The aged care royal commission may well be a waste of taxpayers’ money in terms of bringing about real change, writes Mark Sheldon-Stemm.
Having observed the aged care royal commission output over almost two years, one must ask whether the commission will result in any tangible real changes to the way aged care will progress.
In discussions with many aged care providers there is now a view emerging that the royal commission has gone past its use by date.
Obviously the COVID-19 pandemic has been a major distraction but it has yet again shows the government’s machine –for both the commonwealth and states – is far from well operated. As a result, providers have been left to sink or swim.
From my observations, the five main reasons many providers now think the royal commission has lost its relevance are:
- There is recognition that the royal commission was initially called as a political response to the ABC program on aged care. Therefore, it is impossible to separate the politics from the commission itself.
- The process of publicly purging those who have provided poor care has been achieved and providers are truly focused on overcoming the shortcomings identified.
- The royal commission seems determined not to listen to those who understand the aged care industry but rather rely on academic or so called expert advice from those who have never run an aged care service and who have little or no idea of the challenges faced by providers. So far, its recommendations are either impractical or irrelevant.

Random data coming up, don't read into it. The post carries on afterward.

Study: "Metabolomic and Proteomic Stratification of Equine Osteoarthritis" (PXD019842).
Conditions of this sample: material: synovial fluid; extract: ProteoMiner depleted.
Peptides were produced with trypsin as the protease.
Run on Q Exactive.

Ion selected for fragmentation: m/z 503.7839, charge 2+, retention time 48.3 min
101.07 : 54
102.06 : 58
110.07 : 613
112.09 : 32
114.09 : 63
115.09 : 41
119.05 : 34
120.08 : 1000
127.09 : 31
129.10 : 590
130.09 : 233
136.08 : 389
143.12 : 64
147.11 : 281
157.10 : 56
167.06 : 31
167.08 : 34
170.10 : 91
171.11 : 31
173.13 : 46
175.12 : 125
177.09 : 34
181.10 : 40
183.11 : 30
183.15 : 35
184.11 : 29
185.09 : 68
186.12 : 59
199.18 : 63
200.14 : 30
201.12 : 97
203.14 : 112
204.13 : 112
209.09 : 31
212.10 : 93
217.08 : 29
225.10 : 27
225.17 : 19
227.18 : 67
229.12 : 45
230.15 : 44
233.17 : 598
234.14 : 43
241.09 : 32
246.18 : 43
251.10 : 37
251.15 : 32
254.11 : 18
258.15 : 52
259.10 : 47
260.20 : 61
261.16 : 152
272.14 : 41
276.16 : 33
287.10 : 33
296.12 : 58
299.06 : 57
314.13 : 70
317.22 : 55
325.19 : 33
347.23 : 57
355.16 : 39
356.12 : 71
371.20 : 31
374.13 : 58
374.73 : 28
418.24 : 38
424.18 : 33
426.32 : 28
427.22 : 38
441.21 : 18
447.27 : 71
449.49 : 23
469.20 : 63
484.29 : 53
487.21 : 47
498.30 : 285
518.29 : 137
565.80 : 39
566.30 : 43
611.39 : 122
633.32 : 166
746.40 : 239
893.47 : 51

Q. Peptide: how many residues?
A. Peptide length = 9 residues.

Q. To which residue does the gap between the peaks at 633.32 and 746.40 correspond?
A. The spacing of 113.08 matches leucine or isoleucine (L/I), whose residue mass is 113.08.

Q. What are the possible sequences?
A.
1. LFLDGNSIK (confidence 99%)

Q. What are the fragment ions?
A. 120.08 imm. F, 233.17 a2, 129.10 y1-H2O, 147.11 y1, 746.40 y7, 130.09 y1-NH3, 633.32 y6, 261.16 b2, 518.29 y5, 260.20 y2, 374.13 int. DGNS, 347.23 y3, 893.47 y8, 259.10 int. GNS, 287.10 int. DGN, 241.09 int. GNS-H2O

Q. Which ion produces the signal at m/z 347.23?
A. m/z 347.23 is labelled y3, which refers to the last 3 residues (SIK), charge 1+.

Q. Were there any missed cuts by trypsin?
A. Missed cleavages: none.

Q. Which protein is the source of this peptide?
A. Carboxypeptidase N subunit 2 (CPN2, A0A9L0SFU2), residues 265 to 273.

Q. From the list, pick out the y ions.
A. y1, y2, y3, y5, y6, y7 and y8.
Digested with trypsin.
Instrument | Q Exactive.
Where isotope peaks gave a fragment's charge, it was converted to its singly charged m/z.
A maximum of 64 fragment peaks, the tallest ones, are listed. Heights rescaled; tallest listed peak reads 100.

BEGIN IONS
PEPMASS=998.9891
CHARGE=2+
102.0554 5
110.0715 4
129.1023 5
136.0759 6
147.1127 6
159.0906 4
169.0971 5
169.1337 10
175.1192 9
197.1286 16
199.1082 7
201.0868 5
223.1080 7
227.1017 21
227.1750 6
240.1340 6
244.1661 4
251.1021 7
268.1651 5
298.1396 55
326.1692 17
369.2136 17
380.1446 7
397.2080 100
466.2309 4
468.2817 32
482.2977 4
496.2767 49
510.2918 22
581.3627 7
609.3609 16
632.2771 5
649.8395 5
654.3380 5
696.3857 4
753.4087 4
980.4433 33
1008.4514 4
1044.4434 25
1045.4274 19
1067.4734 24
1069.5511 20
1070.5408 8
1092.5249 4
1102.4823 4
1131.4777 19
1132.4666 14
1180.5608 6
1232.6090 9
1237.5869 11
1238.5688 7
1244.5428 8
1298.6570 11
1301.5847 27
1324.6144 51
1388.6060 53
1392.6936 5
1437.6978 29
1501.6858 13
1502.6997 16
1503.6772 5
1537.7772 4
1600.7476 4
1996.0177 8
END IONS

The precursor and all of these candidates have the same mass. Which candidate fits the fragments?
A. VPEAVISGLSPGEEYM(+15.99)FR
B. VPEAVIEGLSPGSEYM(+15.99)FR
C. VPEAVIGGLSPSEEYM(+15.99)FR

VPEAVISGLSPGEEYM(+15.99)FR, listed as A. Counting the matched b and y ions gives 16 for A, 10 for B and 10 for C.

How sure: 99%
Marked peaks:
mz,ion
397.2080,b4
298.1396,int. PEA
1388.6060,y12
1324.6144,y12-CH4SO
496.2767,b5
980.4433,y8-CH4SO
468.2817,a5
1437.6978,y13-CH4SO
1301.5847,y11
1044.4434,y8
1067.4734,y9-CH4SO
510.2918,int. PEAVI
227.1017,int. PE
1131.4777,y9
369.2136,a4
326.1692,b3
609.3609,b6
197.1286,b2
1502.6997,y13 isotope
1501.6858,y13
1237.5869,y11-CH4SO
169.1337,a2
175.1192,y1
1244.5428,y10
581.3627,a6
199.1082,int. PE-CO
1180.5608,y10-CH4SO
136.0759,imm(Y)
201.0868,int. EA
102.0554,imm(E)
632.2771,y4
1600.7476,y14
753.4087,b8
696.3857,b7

- The government direction in aged care has already been set out in the Aged Care Roadmap and everybody understands this is the direction the sector is headed.
- Finally, as Australia enters a recession, there is a realisation that the Government does not have the funds to meet the true cost of aged care. A higher level of contribution is required from those who access the services, and this must be fair and equitable. This is a political decision over which the royal commission has no control.
Obviously, the Government will receive the final report and consider the recommendations made by the royal commission.
Unfortunately, as we know after countless reviews and studies into aged care over the past 20 years, the royal commission’s final report will probably be bound into a set of nicely covered volumes and placed in the archive.
This begs the question: Will aged care profoundly change?
That is not up to the royal commission but truly lies in the hands of proactive aged care providers.
Mark Sheldon-Stemm is principal at Research Analytics.